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HOME : Pre-Columbian Art : Costa Rican Jade : Guanacaste-Nicoya Jade Figure-Celt Pendant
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Guanacaste-Nicoya Jade Figure-Celt Pendant - PF.2320
Origin: Costa Rica
Circa: 1 AD to 500 AD
Dimensions: 8.375" (21.3cm) high
Catalogue: V8
Collection: Pre-Columbian
Medium: Jade


Location: UAE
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Description
In the context of Pre-Columbian art and archaeology, jade is a generic term that refers to any variety of hard, dense stones that were worked with great skill by native artists. Although jade is generally thought to be green, it can actually be a range of colors. Jade carving flourished in ancient Costa Rica for over a thousand years, roughly from 500 B.C. to 900 A.D., although the period of greatest artistic accomplishment lasted from 300 to 700 A.D. It is believed that jade working began during an extended period of agricultural abundance that allowed the ancient society to dedicate part of its energies toward the cultivation of artistic pursuits.

Jade was considered to be a sacred material by the ancient populations of Costa Rica, held in even higher esteem than gold. Generally, it was thought to symbolize that vital life force that sustains us all. The color green is naturally associated with verdant plant life. Specifically, jade was thought to symbolize the sprouting maize plant, that staple of the Pre-Columbian diet. It has also been suggested that jade represents water. Either way, we can be certain that jade represented the very essence of life itself.

To date, no native sources of jade have been discovered in Costa Rica, suggesting an extended trade network existed that imported this precious resource from Mesoamerica into Costa Rica where it was carved by local artists. Such trade also would have brought great wealth and likely reinforced the social stratification of the peoples. Jade may have served as a status marker to distinguish the elite from the masses and solidify their hold on power. We can picture an ancient ruler or shaman presiding over a sacred ceremonial adorned in brilliant green jade pendants and jewelry. The ancient Costa Ricans believe that the system of social hierarchy also extended into the afterlife. Therefore, jade objects were buried with the elite so that their power could be maintained throughout eternity.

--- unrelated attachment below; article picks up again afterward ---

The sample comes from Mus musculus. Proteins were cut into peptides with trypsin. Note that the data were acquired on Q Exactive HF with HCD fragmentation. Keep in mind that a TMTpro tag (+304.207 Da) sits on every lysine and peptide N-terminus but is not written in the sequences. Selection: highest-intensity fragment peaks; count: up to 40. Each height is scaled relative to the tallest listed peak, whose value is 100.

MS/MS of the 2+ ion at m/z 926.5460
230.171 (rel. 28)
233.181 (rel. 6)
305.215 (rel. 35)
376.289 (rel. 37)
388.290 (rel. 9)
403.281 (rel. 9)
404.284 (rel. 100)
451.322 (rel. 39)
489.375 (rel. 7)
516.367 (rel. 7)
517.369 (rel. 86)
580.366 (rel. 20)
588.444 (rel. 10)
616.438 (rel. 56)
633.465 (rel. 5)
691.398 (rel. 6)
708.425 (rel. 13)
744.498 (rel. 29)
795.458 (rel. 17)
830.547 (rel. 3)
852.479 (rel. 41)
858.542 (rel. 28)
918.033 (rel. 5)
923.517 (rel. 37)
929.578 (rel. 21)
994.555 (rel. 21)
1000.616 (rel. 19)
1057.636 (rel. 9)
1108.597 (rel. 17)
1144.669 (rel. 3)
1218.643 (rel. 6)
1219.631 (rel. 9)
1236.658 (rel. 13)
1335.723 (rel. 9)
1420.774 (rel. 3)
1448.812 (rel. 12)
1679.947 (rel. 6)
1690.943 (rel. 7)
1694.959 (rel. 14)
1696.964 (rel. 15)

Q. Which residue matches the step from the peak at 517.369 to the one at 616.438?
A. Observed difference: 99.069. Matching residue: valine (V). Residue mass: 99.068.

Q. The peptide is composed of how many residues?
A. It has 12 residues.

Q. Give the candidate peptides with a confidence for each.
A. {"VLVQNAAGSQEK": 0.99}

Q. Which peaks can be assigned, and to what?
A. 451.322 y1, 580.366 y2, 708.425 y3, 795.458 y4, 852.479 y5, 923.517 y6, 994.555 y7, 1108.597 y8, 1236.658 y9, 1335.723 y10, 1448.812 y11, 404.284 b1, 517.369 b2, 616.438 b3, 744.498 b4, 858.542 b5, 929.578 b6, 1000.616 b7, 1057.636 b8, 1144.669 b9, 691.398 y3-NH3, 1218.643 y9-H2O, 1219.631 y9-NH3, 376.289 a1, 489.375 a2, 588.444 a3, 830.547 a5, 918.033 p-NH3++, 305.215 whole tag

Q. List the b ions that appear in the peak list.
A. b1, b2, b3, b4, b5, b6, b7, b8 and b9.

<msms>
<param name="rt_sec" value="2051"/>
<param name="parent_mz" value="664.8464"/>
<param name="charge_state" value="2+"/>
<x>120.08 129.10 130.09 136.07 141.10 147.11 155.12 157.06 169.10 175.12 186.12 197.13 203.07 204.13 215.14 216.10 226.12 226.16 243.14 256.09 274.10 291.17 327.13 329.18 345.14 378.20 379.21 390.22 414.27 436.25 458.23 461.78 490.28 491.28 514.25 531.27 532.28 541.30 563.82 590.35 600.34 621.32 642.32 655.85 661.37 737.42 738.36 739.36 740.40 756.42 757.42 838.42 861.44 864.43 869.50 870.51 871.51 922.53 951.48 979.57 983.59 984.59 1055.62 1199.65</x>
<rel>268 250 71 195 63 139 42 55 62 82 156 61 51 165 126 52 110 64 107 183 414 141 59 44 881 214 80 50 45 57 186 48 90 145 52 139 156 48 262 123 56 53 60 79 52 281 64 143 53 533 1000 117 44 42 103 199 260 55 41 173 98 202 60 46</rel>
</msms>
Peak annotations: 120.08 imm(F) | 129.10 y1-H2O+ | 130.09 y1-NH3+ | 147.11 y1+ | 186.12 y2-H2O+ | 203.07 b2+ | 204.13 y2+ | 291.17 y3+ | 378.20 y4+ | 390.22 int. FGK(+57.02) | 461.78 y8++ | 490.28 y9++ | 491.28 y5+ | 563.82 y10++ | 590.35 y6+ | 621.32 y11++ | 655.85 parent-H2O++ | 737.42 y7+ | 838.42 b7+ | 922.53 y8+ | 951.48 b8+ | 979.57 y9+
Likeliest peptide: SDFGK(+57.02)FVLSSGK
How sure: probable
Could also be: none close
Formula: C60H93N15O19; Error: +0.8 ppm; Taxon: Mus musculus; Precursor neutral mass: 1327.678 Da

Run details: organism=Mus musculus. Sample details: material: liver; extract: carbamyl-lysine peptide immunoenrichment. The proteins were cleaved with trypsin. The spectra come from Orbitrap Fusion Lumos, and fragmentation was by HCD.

Axe forms are integral component of virtually every culture. However, jade figure-celt pendants such as this stunning example are distinct for many reasons. Jade is a very rare and unique gemstone. Found in only half a dozen parts of the world, it is an extremely hard stone and, because of its structure, the toughest and most durable of stones. It cannot be worked by flaking and chipping procedures that are effective on flint and other quartz minerals, so its superiority could only become evident at the Neolithic level of technology, when stone cold be worked by abrasion. The early Costa Rican artisans' exquisite craftsmanship in jade is tied to that of the ancient Olmec, both in technology and style. However, the Costa Rican artists developed their own distinct characteristics as evidenced in this spirited jade figure-celt. Perforated horizontally, this symbolic figure was worn around the neck, imbuing the wearer with an energetic power. Skillful carving has produced a stunning axe handle in the shape of a human figure in a formal pose, hands positioned across his chest. A mask-like face and carved headdress reveal the figure's intrinsic power. The outline of the figure is in perfect balance and proportion with the smooth line of the axe blade. Polished to a high sheen, light reflecting off its tactile surface, this figure-celt pendant continues to emanate the spirited energy that the Ancient Costa Ricans revered. - (PF.2320)

 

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